In a senior cycle lesson observed, students were encouraged to offer suggestions in relation to the next step in the construction of a parametric model of a digital music player. This strategy ensured that students concentrated on the various steps required to produce the finished artefact. Once they had mastered these steps they were given the autonomy to modify their model by making various additions to improve the aesthetic appearance and function of the design solution. This use of structured learning followed by independent and experiential learning is most beneficial and should be integrated into as many learning situations as possible.


A variety of models and teaching aids were incorporated into lessons observed. These resources were suitable for the lesson content and assisted students with their understanding of specific concepts, such as orthographic projection. To help students to grasp the concept of two-dimensional representations of three-dimensional objects, a large number of wooden blocks were prepared and students constructed various models. This method helped students to grasp the concept and to make a tangible link between the projection systems used for graphic display and the objects being represented.


Questioning was used to determine students’ knowledge and to promote discussion by involving students in the teacher’s construction of solutions on the blackboard. Students were given individual assistance and guidance at their desks and were also questioned on their work.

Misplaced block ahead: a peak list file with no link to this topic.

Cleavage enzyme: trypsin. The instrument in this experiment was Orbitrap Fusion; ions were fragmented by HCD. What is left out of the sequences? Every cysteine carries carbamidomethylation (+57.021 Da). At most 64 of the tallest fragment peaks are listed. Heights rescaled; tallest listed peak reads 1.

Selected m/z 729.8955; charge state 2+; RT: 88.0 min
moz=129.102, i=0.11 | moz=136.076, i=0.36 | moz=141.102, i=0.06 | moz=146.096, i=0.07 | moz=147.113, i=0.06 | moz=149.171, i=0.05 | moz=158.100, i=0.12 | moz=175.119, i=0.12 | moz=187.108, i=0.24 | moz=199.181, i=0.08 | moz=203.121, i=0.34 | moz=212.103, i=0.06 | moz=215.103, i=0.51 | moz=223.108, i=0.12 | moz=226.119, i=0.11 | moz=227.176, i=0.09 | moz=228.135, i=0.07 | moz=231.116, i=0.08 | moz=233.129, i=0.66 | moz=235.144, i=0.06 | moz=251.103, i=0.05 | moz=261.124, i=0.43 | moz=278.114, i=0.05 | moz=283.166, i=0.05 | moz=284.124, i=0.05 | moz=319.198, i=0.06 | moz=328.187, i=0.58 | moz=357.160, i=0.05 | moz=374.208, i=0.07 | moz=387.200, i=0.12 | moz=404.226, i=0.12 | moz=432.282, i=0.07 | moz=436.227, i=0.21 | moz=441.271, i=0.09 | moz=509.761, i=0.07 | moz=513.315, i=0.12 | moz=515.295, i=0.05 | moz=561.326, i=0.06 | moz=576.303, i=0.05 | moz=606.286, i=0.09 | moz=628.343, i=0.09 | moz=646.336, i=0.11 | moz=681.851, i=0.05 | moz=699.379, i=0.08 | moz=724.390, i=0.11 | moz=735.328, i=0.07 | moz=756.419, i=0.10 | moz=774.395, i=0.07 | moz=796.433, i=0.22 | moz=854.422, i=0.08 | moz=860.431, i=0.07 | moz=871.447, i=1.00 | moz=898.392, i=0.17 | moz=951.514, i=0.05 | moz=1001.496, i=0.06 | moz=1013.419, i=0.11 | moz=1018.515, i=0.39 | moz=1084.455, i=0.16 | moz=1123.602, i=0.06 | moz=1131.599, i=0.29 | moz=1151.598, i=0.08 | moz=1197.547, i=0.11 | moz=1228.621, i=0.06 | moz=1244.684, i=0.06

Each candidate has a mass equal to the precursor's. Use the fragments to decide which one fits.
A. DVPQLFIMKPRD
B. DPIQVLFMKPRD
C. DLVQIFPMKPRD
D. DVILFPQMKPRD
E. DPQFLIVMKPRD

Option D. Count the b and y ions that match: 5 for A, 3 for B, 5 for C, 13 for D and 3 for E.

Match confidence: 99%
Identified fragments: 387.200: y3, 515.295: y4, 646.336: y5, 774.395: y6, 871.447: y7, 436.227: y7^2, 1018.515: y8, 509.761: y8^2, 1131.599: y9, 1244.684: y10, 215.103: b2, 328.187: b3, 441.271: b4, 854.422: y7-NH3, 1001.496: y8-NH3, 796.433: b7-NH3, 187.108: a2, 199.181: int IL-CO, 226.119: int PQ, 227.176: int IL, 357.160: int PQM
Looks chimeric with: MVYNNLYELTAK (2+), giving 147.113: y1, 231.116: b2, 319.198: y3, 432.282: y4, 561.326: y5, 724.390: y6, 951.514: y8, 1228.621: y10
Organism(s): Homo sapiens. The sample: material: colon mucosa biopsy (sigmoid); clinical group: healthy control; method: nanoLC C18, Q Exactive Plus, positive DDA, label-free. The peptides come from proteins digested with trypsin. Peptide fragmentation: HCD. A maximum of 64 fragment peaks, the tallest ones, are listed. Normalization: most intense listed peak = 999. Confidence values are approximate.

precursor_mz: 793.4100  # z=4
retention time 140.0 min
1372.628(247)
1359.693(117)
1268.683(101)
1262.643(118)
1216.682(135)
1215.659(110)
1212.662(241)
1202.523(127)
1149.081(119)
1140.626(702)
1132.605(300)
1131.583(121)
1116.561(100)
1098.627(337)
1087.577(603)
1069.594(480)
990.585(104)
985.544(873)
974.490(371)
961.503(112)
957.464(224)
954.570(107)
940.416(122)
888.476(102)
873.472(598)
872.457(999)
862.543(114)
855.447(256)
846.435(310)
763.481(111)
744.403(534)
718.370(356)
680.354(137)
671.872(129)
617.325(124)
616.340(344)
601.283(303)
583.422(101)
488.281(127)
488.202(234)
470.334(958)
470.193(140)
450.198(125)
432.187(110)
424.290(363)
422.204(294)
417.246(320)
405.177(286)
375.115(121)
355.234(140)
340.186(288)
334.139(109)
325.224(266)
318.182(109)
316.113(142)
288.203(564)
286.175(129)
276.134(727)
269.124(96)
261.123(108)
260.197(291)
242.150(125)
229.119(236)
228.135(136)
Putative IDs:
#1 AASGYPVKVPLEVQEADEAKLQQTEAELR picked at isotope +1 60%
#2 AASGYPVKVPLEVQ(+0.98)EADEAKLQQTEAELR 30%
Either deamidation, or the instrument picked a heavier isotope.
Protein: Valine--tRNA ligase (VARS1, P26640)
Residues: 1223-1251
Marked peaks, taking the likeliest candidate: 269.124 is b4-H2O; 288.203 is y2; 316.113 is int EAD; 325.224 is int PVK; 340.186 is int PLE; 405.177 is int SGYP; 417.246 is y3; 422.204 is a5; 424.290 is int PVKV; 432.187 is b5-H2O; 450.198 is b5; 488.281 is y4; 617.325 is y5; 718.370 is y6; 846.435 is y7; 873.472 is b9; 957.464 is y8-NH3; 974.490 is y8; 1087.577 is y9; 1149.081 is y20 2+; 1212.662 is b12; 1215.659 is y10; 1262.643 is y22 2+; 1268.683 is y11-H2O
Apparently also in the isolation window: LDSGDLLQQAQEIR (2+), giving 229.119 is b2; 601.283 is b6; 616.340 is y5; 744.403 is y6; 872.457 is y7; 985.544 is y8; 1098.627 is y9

ICT was integrated into all lessons, observed both to display modelling procedures and to help students to visualise abstract concepts. There will be further opportunity to integrate ICT resources into lessons easily when all TG and DCG lessons are allocated to a room with appropriate networking, display and printing capabilities.


Students were well behaved in all lessons observed and a positive learning environment was evident throughout the inspection. Students were willing to contribute to lessons and offered answers and opinions freely. There was a good work ethic among students who completed a considerable workload in both lessons observed.


Overall, student learning was good. However, junior cycle students are being put at a significant disadvantage due to the quantity of work that is planned for first-year students in the subject sampling programme. This puts considerable pressure on the subject department to complete the remaining elements of the syllabus in the final two years of the programme.


The majority of students choose ordinary level TG in the state examinations. The subject department, with the help of school management, should make every effort to reverse this trend by making a concerted effort to promote and plan for the delivery of Technical Graphics and Design and Communication Graphics.